What if the collapse never comes? What if we spend all this time and money preparing for a collapse or disaster that never happens. Then what? We’ll have wasted our lives, time and money he says.
One example given was Mel Tappan (1933–1980) – Tappan was a stable fixture of survivalist movement before his death at age 47. Did Mel waste his life planning for a crash that never came in his lifetime?
I doubt Mel would feel that he did, but I guess we’ll never know.
I’m sure a lot of people have abandoned the idea of preparedness when the crash failed to happen within their allotted time frame (the year 2000 millennium bug “Y2K” or Obama in the Whitehouse for example). This is natural and I’ll admit it’s happened to me more than once. Sometimes it’s difficult to stay on target and motivated.
When you think about it, collapse and disasters happen every day, albeit on a personal or local level. Job loss can cause a personal economic collapse and natural and man-made disasters can be sudden, destructive to property and deadly, tornadoes for example – these types of disasters are becoming more commonplace.
I see survival planning as an insurance policy for the future, and a way of life (and it can also be a lot of fun if you’re doing it right).
How many homeowners have paid insurance premiums for 30 or more years, yet their home has never flooded or burnt? How many have dropped their policy only to have their home destroyed by fire months later?
What’s that you say? Why would you have to throw it out? You have to eat – don’t you? If you eat and rotate you should never have to throw anything out. Let me say that again – If you eat and rotate you should never have to throw anything out. Got it? Good.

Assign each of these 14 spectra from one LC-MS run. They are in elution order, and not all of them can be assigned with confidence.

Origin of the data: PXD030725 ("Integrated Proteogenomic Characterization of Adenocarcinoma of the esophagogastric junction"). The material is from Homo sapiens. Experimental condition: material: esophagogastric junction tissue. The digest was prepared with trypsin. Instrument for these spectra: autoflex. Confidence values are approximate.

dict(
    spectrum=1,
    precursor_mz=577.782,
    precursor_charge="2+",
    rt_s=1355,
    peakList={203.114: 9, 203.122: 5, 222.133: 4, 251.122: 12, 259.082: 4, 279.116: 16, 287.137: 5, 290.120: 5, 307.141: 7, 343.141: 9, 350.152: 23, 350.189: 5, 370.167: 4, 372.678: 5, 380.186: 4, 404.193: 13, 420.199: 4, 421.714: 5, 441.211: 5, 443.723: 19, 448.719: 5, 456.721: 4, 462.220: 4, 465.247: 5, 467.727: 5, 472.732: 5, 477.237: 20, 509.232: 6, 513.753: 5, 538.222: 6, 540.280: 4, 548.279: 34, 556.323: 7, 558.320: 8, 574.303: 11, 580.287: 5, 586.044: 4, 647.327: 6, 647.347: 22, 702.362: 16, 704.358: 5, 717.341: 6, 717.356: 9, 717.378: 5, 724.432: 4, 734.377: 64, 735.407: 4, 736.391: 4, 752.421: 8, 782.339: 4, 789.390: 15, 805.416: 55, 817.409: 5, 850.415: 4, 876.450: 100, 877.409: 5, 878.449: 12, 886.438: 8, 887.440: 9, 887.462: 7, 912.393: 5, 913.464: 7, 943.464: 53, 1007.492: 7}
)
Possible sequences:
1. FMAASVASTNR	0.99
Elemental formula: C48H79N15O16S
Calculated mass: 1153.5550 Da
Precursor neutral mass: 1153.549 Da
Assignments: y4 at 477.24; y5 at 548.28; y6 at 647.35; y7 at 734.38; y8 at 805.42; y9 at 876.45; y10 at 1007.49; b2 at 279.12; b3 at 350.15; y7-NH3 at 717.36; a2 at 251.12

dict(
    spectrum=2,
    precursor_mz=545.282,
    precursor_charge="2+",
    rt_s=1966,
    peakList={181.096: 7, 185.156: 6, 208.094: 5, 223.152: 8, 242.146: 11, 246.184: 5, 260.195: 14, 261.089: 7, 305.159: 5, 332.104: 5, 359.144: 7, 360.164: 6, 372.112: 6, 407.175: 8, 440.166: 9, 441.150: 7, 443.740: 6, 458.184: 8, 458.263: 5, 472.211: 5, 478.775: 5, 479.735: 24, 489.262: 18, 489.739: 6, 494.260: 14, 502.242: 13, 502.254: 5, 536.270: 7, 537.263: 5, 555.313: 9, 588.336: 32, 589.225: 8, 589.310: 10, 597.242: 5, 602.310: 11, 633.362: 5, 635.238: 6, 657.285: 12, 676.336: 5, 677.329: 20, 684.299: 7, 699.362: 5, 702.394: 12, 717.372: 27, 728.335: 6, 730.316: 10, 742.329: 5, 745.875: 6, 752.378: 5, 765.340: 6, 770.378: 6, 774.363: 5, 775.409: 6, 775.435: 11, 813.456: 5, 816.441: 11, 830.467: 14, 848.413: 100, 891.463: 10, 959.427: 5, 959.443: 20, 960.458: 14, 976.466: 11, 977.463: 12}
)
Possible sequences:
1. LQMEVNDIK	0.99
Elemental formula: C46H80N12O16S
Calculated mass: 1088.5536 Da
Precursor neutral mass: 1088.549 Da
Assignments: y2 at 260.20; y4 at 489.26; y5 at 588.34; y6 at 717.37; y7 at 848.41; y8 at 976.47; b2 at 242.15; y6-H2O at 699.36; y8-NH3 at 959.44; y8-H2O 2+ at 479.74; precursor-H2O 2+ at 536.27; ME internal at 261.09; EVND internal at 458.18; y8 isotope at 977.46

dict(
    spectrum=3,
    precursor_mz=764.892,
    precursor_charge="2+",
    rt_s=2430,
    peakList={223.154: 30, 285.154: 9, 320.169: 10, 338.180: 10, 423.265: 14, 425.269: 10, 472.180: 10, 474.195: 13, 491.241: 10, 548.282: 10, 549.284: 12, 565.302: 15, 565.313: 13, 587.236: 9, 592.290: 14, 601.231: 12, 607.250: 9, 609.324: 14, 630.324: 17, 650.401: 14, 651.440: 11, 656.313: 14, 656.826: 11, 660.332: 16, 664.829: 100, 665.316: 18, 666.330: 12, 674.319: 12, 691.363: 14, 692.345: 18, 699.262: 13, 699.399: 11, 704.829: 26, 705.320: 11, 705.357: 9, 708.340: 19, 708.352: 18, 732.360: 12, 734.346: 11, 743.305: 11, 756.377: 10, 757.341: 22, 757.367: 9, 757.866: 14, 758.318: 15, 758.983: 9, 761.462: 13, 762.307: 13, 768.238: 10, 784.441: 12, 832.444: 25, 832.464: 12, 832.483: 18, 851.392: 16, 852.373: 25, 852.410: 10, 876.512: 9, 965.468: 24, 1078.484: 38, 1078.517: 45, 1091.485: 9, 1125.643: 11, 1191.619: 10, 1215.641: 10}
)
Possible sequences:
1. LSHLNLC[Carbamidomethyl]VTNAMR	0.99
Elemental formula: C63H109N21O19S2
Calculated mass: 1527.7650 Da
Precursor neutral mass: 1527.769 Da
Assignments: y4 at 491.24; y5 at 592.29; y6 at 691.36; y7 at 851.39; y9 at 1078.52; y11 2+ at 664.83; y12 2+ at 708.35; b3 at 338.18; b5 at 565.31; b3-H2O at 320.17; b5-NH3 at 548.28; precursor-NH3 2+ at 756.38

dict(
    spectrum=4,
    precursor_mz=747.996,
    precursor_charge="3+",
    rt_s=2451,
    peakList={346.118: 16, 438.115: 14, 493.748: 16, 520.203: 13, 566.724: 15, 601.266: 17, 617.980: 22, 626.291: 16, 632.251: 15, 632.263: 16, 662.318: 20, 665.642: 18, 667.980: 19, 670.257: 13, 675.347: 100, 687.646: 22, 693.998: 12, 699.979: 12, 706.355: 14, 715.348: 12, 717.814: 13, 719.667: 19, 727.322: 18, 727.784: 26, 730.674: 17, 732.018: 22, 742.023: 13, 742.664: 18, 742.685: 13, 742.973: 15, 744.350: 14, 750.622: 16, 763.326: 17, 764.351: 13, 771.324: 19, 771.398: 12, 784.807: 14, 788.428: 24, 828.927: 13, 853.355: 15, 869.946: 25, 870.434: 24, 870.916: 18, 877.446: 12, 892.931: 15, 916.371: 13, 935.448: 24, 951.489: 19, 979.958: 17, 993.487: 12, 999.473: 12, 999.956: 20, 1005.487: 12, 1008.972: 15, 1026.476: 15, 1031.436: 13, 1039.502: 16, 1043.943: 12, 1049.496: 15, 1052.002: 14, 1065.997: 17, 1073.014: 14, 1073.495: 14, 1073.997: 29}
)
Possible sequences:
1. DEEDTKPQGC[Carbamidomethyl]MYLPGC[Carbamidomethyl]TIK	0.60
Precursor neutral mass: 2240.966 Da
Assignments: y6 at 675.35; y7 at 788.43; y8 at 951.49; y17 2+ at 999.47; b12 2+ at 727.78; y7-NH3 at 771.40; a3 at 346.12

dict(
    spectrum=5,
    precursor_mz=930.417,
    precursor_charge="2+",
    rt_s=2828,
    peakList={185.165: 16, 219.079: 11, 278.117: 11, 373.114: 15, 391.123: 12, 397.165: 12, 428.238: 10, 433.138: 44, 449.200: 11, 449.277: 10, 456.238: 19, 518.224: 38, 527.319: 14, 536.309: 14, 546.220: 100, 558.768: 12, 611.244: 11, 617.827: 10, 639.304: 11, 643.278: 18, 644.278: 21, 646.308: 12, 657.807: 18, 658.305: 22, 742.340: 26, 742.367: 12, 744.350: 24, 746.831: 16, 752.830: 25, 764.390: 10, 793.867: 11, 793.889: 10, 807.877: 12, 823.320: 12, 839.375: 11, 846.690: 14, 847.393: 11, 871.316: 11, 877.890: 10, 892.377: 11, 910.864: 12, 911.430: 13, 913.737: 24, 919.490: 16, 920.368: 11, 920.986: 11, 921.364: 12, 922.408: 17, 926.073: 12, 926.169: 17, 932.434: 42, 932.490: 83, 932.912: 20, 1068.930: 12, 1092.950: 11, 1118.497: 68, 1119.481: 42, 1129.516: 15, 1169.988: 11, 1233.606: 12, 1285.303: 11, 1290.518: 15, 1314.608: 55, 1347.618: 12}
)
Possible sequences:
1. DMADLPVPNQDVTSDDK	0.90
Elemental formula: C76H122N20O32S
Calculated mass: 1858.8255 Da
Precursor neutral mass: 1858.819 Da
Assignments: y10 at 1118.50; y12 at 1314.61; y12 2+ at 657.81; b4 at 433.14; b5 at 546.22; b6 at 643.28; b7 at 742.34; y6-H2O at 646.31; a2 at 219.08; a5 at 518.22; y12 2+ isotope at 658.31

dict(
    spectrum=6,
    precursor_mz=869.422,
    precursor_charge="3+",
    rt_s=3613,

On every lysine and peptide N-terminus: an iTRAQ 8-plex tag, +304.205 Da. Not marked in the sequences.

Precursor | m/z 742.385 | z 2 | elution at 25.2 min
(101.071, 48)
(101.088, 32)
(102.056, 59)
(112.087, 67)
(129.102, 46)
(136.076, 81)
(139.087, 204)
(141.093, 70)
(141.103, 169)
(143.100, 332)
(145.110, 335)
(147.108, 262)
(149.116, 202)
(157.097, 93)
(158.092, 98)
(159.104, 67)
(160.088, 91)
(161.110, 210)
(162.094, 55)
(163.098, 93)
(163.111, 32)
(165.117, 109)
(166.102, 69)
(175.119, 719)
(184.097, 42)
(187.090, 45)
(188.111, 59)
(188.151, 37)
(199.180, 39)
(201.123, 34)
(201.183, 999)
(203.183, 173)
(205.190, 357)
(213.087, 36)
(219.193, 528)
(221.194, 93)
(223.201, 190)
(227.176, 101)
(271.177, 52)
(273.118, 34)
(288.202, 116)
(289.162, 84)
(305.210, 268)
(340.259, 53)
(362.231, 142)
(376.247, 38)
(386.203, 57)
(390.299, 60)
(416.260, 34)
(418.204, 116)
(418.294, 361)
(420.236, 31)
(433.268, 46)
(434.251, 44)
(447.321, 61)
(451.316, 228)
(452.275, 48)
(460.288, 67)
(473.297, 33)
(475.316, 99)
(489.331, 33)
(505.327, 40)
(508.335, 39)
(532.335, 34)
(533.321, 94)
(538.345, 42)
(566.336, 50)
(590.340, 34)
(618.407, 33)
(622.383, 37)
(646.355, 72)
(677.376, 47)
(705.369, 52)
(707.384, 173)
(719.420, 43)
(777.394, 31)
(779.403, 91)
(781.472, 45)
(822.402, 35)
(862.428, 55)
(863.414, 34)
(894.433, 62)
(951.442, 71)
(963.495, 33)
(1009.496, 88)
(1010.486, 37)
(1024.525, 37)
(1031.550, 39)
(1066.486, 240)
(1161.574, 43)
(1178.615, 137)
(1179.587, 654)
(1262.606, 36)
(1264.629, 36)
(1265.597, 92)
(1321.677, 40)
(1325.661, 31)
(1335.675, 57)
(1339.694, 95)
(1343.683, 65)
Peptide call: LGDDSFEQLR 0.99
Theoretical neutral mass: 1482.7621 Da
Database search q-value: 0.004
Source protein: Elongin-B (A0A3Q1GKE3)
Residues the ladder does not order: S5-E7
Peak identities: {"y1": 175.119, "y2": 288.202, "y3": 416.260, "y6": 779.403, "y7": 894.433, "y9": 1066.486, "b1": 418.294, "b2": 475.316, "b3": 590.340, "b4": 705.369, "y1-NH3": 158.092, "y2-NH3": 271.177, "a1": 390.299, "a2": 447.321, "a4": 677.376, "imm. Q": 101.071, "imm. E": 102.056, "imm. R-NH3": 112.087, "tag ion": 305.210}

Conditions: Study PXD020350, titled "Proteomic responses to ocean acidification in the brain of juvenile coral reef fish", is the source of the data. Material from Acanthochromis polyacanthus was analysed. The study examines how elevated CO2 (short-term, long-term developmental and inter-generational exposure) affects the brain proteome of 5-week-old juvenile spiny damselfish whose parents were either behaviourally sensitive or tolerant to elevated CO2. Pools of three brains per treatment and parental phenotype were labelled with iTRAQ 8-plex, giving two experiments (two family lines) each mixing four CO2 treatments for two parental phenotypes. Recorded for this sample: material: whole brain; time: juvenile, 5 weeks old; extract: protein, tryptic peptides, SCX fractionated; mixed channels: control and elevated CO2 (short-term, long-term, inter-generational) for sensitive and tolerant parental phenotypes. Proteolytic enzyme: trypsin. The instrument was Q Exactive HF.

All you’re doing by stocking up is buying in advance and when you consider the fact that you’re eating at last years food prices, stocking up is a no brainer because it’s only going to get more expensive. If you’re throwing food away you’re doing something wrong.
If you learn to prepare food using basic foods, such as beans, rice and whole grains you’ll actually be saving money, eating better and learning new skills.
By learning skills and doing things yourself, you not only save money, but you also gain independence and a feeling of self-worth and pride in your accomplishments. This is valuable no matter what the economic or surrounding conditions.
Survival planning and self-reliance also has many health benefits, and we all want to be healthy and live longer.
By raising a garden, hunting, and foraging, you not only eat healthier, but you also get off the couch and get some exercise and again you save money.
I don’t think a life including survival planning is a wasted life. There is no need to hide in a bunker or live in fear as some seem to think – it can be a lot of fun, you can save money and probably live longer.
What do you think? Is prepping a waste of your life?